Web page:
ATLANTA — The consequences of Georgia's twin Senate runoffs are well known: They'll determine which party controls the Senate in the new Congress.
Long term, yes, that's the case. But the circumstances of Georgia's seats make the near term a bit messy.
One of two Georgia races is a regular election for a six-year term. The other is a special election for an unexpired term. The timing of the Jan. 5 runoffs, coming two days after the new Congress convenes and 15 days before President-elect Joe Biden's inauguration, further complicates things.
That means Republicans will have a bare majority of 51 senators to begin the new Congress and potentially in the opening days of Biden's presidency, regardless of Georgia's results. At the least, that will allow current Senate Majority Leader Mitch McConnell of Kentucky to open the Senate's organizing session in his familiar — and influential — post, while the national political spotlight continues to shine on Georgia officials managing another high-stakes election.
Here's how it works:
A new Congress is elected every two years. November elections guaranteed Republicans at least 50 Senate seats for the 117th Congress, which convenes for the first time in January as set by federal law. Democrats won 48 Senate seats. The Georgia seats remain up for grabs because no candidates got an outright majority as state law requires. So Sens. David Perdue and Kelly Loeffler, both Republicans, face runoffs against their respective Democratic challengers, Jon Ossoff and Raphael Warnock.
One Republican victory would keep the Senate under GOP control throughout the next Congress (barring an unforeseen vacancy). Democrats need a sweep for a 50-50 Senate, positioning Vice President-elect Kamala Harris to tilt the chamber to Democrats with the tiebreaking vote. The quirk that affects the initial Senate majority, though, is that Loeffler will still be a senator to start the new Congress, while Perdue will not. That yields a 51-48 advantage for Republicans until the Georgia winners take their oaths of office.
TWO SENATORS, DIFFERENT TERMS
All 435 House seats are on general election ballots every federal election cycle, but the 100 seats of the Senate, where terms are six years, are staggered in three classes. Perdue was elected in the 2014 class. His six-year term began in January 2015 and will end when the current Congress gives way to the new body. Because that happens before the runoffs, Perdue will technically be a former senator when polls open Jan. 5.
Loeffler, alternately, was appointed to the seat that opened when Republican Sen. Johnny Isakson resigned from a six-year term that runs through January 2023. Her matchup against Warnock is for the remainder of that term. But her appointment from Georgia Gov. Brian Kemp remains in effect until the winner of the election is sworn in, so there'd be no vacancy in that seat at any point.
KEY DATES AND ACTIONS
The new Congress convenes Jan. 3, with Loeffler still holding office.
Congress will ratify Biden and Harris' election on Jan. 6, but Georgia's results won't be settled by then. The runoff elections are expected to be close, given that Biden won the state's electoral votes by about 12,000 out of 5 million votes, and with another expected large batch of absentee ballots, the initial count could take several days, as it did in November. Further, there's a three-day window — ending Jan. 8 — for officials to receive overseas and military ballots and for voters who cast provisional ballots to settle questions about their eligibility and have their votes counted.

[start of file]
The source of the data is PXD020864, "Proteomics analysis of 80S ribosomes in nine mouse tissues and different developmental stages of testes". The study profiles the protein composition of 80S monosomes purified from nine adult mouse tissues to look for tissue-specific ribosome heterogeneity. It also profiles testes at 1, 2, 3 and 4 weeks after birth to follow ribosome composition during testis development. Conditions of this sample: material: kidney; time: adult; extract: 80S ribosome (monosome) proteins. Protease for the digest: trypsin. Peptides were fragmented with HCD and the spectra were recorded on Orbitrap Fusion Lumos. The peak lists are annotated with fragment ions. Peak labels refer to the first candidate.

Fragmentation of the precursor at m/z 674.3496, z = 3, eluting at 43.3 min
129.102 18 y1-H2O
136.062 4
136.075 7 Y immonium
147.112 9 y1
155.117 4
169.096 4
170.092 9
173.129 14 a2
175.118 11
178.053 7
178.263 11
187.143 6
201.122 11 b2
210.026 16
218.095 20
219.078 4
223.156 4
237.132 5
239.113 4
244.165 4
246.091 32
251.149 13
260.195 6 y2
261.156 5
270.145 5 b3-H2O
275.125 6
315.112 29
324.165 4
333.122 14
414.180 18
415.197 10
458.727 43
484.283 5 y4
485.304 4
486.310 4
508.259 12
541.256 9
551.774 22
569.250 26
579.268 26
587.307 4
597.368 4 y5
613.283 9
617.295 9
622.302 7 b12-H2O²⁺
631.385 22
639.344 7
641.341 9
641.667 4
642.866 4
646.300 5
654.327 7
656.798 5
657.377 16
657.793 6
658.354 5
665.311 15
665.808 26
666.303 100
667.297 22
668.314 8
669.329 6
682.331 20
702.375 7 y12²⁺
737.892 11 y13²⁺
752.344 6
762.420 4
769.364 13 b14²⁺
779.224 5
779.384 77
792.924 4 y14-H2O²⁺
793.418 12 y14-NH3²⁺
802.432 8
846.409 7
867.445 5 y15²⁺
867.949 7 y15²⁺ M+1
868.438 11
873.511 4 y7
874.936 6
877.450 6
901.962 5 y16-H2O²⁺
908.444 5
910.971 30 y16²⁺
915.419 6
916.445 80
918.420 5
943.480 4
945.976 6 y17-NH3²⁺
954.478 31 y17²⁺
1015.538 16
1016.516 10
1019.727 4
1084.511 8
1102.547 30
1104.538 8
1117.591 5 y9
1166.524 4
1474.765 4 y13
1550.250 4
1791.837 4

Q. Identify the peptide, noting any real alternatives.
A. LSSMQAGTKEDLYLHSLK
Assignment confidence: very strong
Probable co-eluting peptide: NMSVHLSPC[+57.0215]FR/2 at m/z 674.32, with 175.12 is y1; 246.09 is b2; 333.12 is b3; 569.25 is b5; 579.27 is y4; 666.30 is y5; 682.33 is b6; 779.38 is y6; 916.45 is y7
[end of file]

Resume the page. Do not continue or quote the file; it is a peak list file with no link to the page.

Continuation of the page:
Georgia counties have until Jan. 15 to certify results. The secretary of state, Republican Brad Raffensperger, has until Jan. 22 — two days after Biden is inaugurated — to certify statewide results. Raffensperger's office notes the law doesn't require him to wait that long if everything is in order, but if November is any indication, there could be court fights or moves by officials across Georgia's 159 counties that require the maximum timetable.
JOINING THE SENATE
The Office of the Secretary of Senate confirmed that the winning candidates do not formally become senators until the chamber receives "a properly executed certificate of election from the state" and they take the oath of office. Georgia law spells out that the governor must issue a certificate of election "immediately" upon his receipt of certified vote totals from Raffensperger. Kemp spokesperson Cody Hall affirmed that his boss would "follow the law," just as he did in certifying Biden's slate of presidential electors in November despite President Donald Trump and his allies falsely asserting that Kemp could block or overturn the outcome. Pending recounts or unsettled court challenges do not override an official certificate of election.
HOW IT MATTERS
Practically speaking, the scenarios are mostly about what Democrats can't do rather than what Republicans will do. McConnell has defined his tenure as majority leader in two ways: confirming judges and blocking Democratic legislative priorities. If Democrats had secured an outright Senate majority in the November elections, they could have started legislating on Jan. 3 and, with the Democratic House majority, even cast votes on some of Biden's legislative priorities. They could have held hearings on Biden's Cabinet nominees, setting up quick votes after the inauguration. They could have settled any rules changes — such as addressing whether to abolish or tinker with the filibuster rule that requires 60 votes to pass major legislation — before Biden took office.
As it is, Democrats' best hope is that Ossoff and Warnock pull off victories and give them a late start as the majority, probably no earlier than Jan. 23. Even then, it would come only after what is likely another contentious vote count in Georgia and after McConnell, at minimum, has another brief run as majority leader to dictate his terms on Capitol Hill.